Every little town had a popular swimming hole, and it wasn’t too long ago that the kids used to jump off the concrete walls at the McArthur Mill. You played with what nature provided you, and it was always a short walk or bike ride where you could wade into something and have fun. Fortunately in some places you could dive into the water and not hit bottom and damage anything but you sometimes sure would smell funny from the water at the end of the day. Some of my friends with farms got to share their swims with cows and we really never gave those animals relaxing in the creek another thought except for their droppings.One hot summer day when I was 6 my mother spoke some wise words while we stood on the edge of the dock at Selby Lake in Quebec. Bernice Ethelyne Knight warned me over and over not to stare at the water as she prophesied that I would fall in. While everyone was enjoying their picnic lunch I immediately returned to the edge of that dock to test her theory. Like a flying duck making a fell swoop into the water I fell in head first. That was the day I nearly drowned and water and “swimming” became my fearful enemy.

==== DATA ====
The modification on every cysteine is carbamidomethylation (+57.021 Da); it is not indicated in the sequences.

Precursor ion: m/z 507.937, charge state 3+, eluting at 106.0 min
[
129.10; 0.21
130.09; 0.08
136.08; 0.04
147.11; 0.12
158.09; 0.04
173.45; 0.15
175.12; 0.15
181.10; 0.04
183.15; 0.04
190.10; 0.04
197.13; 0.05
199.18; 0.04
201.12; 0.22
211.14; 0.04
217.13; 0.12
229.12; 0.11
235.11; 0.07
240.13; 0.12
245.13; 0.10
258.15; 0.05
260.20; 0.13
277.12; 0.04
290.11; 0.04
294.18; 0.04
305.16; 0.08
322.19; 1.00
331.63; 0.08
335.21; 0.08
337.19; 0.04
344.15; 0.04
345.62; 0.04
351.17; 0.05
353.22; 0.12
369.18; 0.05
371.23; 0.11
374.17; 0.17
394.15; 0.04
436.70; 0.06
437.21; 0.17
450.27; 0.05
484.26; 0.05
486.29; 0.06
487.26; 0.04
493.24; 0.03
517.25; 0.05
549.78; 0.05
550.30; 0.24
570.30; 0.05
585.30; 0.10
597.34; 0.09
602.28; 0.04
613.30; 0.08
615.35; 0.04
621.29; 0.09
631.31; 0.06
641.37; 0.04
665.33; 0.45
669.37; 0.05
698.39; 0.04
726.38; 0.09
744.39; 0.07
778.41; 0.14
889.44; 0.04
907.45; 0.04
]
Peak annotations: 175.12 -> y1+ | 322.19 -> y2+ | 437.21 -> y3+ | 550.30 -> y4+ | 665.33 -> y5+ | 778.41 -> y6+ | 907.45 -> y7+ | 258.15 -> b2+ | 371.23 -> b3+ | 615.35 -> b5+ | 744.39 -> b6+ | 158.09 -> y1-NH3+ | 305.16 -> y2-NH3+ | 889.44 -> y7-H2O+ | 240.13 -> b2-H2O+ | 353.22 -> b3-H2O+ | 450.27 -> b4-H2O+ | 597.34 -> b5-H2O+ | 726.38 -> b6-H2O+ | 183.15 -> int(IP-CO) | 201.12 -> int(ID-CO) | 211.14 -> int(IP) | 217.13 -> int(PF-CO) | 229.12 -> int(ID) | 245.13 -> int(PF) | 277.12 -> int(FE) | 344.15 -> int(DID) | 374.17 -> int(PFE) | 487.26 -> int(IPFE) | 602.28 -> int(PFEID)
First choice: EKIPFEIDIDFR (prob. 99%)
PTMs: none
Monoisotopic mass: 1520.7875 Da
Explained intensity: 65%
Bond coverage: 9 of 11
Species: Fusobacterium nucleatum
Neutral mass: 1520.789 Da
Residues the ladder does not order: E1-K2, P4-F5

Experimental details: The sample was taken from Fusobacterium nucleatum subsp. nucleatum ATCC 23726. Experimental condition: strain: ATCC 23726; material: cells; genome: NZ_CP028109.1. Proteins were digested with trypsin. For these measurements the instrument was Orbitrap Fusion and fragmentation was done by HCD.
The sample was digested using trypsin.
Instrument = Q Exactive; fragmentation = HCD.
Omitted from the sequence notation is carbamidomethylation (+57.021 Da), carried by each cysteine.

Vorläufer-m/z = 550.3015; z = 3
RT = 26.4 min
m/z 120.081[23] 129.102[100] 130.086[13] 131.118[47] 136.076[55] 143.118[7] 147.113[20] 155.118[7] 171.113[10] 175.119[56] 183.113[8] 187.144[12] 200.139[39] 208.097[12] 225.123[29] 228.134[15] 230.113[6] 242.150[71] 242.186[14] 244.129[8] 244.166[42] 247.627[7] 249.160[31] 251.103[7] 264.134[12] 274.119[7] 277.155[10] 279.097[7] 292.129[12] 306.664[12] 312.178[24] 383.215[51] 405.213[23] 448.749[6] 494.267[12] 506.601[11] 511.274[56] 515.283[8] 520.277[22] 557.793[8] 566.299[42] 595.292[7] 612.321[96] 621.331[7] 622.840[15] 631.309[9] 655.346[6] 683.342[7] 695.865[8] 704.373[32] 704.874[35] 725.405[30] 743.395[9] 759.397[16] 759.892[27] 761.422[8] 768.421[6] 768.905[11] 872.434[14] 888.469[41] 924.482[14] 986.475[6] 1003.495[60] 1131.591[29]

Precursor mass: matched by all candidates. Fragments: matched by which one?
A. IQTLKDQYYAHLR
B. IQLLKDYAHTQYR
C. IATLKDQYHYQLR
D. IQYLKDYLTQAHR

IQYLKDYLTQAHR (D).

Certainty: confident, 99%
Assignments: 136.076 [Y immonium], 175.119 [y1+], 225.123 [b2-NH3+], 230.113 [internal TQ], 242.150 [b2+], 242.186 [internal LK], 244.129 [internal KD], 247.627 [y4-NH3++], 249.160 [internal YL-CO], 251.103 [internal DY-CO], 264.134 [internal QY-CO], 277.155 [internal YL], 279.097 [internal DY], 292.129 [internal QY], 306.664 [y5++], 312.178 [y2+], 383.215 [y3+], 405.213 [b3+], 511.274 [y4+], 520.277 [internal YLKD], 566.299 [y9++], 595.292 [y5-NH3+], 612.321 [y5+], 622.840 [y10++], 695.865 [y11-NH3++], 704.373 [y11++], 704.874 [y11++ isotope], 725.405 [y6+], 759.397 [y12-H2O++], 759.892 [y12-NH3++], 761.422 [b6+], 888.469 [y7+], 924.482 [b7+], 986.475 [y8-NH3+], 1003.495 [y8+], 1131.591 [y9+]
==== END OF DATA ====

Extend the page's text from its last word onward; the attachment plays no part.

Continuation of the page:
I never crossed off number 5 on my bucket list of swimming to Alactraz, and honestly, swimming  stopped being a thing to me after falling off the pier that day. But, it was definitely the film Jaws that made me never ever step into a body of water again. So what was my rite of passage? I’d like to think the movie Footloose was, and like Bob Seeger once sang that— I finally got to a higher ground. Or did I?